• Ochratoxin: Ochratoxin exposure occurs via inhalation of mycotoxin-laden air in water-damaged buildings. 
• Trichothecenes: These mycotoxins are common in water-damaged buildings and are produced by the infamous “black mold,” Stachybotrys chartarum. 
• Sterigmatocystin: This mycotoxin is a precursor to aflatoxin and is produced by Aspergillus, Penicillium, and Bipolaris fungi. It is commonly found in building materials from water-damaged buildings. 
Fumonisins, gliotoxin, patulin, and citrine are immunosuppressive, carcinogenic, nephrotoxic (toxic to the kidneys), and neurotoxic mycotoxins that may be found in water-damaged buildings. 

Mold needn’t be visible to cause problems. It frequently grows inside walls and other well-hidden places. As I mentioned earlier, the telltale sign of indoor mold growth is a pungent, musty odor. However, this odor is more noticeable to some people than others, and its absence doesn’t necessarily mean that a building is mold-free. My rule of thumb is if your home or workplace has experienced water damage at any point, then it may be a source of toxic mold and warrants assessment by a qualified mold inspector. 

Food

Mycotoxins aren’t found just in water-damaged buildings; they are also present in many foods. The most common mycotoxins that occur in food include aflatoxins, ochratoxins, fumonisins, patulin, zearalenone, and trichothecenes. A shocking 25 percent of the world’s crops, including grains, nuts, wine, spices, and coffee, accumulate mold and mycotoxins in the field and during harvesting, storage, and transportation. Corn is the crop most susceptible to mycotoxin contamination, whereas rice is the least. Mycotoxins in grain-based animal feed pose an additional concern, as their consumption by cattle, pigs, chickens, and other animals can lead to mycotoxin contamination in animal-derived products consumed by humans, such as meat, dairy products, and eggs. The mycotoxins most commonly found in food include:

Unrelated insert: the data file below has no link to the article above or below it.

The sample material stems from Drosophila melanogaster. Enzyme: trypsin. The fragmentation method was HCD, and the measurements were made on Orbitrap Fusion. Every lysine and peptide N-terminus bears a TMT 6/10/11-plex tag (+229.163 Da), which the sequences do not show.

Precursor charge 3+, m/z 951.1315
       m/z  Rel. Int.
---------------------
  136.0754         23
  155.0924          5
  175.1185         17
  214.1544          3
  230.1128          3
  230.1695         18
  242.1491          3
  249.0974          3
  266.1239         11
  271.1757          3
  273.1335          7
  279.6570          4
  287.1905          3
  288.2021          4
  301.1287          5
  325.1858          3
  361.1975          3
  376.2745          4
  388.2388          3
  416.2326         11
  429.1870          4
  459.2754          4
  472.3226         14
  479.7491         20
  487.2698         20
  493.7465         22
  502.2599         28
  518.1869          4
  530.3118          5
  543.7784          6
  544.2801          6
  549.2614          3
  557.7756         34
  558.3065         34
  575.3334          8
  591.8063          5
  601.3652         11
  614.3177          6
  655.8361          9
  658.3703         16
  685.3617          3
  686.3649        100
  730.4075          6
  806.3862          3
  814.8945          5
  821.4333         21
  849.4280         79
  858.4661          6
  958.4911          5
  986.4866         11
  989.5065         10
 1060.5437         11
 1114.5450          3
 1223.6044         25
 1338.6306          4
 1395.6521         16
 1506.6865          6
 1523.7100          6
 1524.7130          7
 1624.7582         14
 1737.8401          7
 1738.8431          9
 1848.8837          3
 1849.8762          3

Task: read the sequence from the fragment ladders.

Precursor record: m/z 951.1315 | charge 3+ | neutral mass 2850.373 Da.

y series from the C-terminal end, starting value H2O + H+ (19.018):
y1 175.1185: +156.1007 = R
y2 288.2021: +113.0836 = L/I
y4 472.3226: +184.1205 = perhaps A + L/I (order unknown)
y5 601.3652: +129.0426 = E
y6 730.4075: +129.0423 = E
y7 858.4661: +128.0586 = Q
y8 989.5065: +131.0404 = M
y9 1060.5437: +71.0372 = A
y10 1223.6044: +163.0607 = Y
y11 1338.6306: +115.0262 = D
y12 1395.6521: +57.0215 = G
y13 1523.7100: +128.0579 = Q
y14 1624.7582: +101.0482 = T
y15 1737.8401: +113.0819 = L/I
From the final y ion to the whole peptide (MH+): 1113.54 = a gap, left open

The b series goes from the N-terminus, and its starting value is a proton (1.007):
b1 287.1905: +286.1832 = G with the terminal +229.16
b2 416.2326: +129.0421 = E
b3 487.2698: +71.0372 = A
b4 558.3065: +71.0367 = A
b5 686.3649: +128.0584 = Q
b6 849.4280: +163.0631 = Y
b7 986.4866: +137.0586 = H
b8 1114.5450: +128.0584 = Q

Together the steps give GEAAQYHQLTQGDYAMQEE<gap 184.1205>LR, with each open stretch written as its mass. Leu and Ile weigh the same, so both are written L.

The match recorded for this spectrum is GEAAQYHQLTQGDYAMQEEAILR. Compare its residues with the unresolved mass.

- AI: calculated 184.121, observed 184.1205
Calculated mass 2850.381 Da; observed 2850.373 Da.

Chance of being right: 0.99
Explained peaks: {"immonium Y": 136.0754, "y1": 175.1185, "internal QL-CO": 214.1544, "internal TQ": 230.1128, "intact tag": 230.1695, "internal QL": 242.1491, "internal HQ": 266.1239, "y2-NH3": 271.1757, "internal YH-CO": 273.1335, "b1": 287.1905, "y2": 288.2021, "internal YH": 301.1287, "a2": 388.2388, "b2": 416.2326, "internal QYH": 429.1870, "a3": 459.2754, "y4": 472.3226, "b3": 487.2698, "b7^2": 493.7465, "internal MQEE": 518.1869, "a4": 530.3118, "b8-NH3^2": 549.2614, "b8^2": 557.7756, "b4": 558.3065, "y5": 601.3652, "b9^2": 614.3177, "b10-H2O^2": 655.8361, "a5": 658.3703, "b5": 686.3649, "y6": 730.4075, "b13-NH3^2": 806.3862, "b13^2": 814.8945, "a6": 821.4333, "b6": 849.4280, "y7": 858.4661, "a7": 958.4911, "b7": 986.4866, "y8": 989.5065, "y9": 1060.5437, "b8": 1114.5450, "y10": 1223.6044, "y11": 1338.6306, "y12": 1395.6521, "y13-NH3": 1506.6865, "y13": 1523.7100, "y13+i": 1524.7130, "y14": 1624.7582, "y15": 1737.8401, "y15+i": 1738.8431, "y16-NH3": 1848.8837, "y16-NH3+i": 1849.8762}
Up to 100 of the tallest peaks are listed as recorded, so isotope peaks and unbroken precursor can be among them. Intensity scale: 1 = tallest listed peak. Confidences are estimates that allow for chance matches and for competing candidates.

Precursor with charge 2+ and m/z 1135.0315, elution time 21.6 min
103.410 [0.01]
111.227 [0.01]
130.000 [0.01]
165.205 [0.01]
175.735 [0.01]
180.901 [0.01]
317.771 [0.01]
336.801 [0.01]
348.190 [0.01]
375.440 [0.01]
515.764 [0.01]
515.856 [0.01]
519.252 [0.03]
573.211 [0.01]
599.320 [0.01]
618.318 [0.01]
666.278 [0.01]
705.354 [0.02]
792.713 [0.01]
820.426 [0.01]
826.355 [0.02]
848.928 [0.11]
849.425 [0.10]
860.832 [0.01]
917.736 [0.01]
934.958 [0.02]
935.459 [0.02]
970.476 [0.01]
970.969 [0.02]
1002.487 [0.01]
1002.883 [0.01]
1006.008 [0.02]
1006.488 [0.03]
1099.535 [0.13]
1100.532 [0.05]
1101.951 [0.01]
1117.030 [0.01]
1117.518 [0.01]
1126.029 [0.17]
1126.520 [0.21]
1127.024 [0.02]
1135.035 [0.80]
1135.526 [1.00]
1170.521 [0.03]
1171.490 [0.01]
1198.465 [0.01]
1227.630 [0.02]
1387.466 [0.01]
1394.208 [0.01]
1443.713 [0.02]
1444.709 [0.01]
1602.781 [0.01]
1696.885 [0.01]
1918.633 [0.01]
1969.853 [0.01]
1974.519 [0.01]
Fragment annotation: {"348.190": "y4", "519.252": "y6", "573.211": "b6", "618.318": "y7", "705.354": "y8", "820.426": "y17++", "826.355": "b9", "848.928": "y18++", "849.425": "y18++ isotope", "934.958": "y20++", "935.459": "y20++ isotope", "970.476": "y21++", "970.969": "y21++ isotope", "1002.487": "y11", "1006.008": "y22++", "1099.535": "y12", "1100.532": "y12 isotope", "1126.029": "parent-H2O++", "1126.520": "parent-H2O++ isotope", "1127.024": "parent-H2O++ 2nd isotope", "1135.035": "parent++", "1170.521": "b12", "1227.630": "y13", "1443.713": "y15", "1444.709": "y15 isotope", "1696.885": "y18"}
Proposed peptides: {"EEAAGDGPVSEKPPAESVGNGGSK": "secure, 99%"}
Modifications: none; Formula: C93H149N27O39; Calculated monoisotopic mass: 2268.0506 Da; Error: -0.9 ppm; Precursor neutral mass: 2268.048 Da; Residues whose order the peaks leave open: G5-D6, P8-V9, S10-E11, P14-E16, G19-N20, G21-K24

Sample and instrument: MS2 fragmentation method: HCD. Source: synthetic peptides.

• Aflatoxin: Aflatoxins are produced by Aspergillus fungi. They represent some of the most carcinogenic substances in the environment and commonly contaminate corn, wheat, rice, peanuts, sorghum, pistachios, almonds, tree nuts, figs, cottonseed, and spices. Milk from grain-fed cows can also be contaminated with aflatoxin. 
• Ochratoxin: Ochratoxins are produced by Aspergillus and Penicillium fungi. Ochratoxins are found in corn, wheat, barley, flour, coffee, rice, oats, rye, beans, wine, grape juice, and raisins. Like aflatoxin, they can also contaminate animal feed and, subsequently, meat and milk. Coffee and wine are considered the primary contributors to human ochratoxin intake. 
• Zearalenone: Zearalenone is an estrogenic (mimics the hormone estrogen) mycotoxin that frequently contaminates corn, wheat, barley, sorghum, and rye. 
• Fumonisins: Fumonisins contaminate approximately 80% of all harvested corn in the United States. However, due to their unique chemical structure, there is little to no carryover of fumonisins from cattle fed fumonisin-containing feed into meat or milk. 

Unfortunately, food processing doesn’t neutralize mycotoxins, as most are thermally stable during boiling, baking, frying, roasting, and even pasteurization. People with mold illness may need to follow a low-mold diet to accelerate their recovery. Stay tuned for Parts 2 and 3, in which I’ll discuss the health effects of mycotoxins, how to test for mold, and what you can do to promote recovery from mold-induced illness. 

If you need more information or help with your overall health, contact us at The Pratt Clinics.